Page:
The fruit is still a foil. Although we live in the fruit basket of America, the abundance lives in the fridge because it is also warm. The label marks the drawer but as yet, it is still off radar. Nonna is used to easy access fruit, on the table, prominent. Her lament is pitiful, “yes……I do miss fruit,” which prompts me to adjust.

I dig out the three tier contraption, a buried mishap to small children, fill it with fruit and plonk it in the middle of the dining room table. A beacon in an open plan house, the roundabout to all traffic.

I’m in two minds about this change. The sight and smell of the bananas is abhorrent to my son. It evokes his gag reflex, before they’re even opened. It’s all a question of balance and I’m not sure how tot get it right? With seven for dinner around the crowded table, the fruit tier is relegated to the floor where it is open season for Thatcher who is more than partial to apples and not averse to some stealthy theft. I seem to fix one thing and snap another at every turn.

I think these things as Nonna returns from the doctor with a clean bill of health and a bag of nectarines that she bought whilst waiting for her prescription to be filled. Her son is a picture of stress and angst after only an hour and a half of one on one, first hand experience in a public forum. I wonder how many times he lost her, but I don’t like to ask. “There!” she announces with a triumph, “fruit! At last!” as she drops the bag on the table, approximately six inches from the overflowing, three tiered fruit bowl. As she leaves to change into something more comfortable, we exchange glances. His expression of despair and exasperation is strangely reassuring. I’d like to prompt him to greet his children but ‘overload’ is plastered to his furrowed brow. We prop each other up in the kitchen in the semblance of a silent hug. A few seconds later, Nonna appears in the kitchen with a face of fury waving something with violent incandescence, “look! Look at dat!”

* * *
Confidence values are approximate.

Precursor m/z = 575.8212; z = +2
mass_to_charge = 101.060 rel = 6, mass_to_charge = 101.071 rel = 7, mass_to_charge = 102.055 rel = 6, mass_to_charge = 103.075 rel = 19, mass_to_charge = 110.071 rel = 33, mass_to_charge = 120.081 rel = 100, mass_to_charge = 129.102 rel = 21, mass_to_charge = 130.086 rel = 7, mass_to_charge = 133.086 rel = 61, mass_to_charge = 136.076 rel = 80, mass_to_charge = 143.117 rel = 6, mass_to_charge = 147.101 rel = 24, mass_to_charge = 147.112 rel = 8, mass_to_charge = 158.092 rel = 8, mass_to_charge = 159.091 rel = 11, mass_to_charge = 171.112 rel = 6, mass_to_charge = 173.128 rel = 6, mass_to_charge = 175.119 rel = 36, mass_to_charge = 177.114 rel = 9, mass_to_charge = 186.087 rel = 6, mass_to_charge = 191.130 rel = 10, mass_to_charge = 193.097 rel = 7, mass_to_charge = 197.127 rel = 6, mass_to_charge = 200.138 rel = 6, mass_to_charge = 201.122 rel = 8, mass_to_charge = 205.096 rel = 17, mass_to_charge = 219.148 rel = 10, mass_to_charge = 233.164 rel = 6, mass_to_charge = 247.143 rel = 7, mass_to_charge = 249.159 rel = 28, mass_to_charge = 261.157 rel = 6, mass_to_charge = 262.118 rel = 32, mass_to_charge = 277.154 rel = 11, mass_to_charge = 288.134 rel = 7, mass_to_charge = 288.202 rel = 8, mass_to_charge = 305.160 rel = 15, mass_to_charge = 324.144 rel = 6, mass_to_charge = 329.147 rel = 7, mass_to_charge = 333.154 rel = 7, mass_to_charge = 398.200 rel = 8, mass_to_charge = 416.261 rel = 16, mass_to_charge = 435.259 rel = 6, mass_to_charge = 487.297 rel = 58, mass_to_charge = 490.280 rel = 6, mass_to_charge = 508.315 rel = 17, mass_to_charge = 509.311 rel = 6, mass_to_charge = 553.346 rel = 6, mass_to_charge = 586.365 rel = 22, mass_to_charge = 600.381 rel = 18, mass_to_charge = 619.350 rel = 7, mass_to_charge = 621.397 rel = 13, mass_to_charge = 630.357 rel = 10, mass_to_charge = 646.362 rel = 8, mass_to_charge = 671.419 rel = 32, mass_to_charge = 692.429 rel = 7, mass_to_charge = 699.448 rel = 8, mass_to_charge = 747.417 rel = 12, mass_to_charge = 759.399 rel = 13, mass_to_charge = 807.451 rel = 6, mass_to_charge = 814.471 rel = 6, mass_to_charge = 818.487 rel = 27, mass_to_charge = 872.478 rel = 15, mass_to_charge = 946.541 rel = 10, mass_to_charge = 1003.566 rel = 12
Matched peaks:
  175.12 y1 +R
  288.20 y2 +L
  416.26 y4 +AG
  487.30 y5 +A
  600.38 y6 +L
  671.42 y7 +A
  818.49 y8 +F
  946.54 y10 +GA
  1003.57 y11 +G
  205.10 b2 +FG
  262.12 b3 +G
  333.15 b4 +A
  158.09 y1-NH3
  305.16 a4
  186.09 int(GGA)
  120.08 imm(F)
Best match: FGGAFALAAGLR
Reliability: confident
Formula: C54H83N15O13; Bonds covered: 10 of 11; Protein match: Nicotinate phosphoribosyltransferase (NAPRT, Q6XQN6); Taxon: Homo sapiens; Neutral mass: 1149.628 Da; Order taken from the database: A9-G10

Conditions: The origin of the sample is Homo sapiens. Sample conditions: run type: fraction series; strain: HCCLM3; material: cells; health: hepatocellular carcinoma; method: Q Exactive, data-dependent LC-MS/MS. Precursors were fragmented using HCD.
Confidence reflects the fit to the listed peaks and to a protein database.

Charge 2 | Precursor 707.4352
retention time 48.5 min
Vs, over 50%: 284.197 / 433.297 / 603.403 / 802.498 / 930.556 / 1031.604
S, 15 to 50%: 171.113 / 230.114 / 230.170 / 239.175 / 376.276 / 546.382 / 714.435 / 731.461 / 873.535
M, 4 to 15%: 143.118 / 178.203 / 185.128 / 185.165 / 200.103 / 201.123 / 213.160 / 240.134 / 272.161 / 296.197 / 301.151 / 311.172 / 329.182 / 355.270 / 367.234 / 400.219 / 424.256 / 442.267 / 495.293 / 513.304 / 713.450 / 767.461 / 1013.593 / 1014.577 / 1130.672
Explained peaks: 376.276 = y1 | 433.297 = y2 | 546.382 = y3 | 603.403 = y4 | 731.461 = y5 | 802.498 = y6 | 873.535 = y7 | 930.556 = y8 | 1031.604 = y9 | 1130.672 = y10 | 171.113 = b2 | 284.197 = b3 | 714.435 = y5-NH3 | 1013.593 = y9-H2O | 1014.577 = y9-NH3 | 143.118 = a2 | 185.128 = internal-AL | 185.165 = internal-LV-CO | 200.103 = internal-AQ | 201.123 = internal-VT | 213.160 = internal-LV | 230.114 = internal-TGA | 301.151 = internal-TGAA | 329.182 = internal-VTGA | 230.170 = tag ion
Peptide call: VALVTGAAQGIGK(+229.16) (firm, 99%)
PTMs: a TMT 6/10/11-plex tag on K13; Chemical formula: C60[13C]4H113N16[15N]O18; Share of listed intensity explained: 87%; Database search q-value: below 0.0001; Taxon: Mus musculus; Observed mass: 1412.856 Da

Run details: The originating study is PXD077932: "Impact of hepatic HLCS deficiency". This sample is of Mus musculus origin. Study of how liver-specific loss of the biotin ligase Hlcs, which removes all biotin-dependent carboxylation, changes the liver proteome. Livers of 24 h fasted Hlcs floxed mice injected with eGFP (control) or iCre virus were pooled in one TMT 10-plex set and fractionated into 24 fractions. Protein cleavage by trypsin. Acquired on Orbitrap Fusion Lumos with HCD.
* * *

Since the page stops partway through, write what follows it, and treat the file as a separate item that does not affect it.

“What is it?”
“Peach! Peach! Stone!”
“Oh dear.”
“Gawd dat dog is a thief!”
So often the truth hurts. Frequently the truth is a painless pleasant pin prick that marks a moment forever.

Saturday, February 14, 2009

Cross words

During dinner Nonna entertains the children with fascinating facts about their father’s boyhood. How initially, he only spoke Italian. How, permanently, he was a bad and lazy student. How, for some unknown reason, he loathed reading. How, despite all odds she succeeded in her mission to make him graduate. Her message captivates the children's attention. They gaze at their father as they try to join the dots.

Later, I clean up in the kitchen in the evening when all the children are asleep. Nonna and her useless son sit opposite each other at the dining room table. He stares at his computer screen. She examines her crossword puzzle.
“So Maddy!”
“Hmm?”
“Wot about dis one den? Third president of the United States of America?”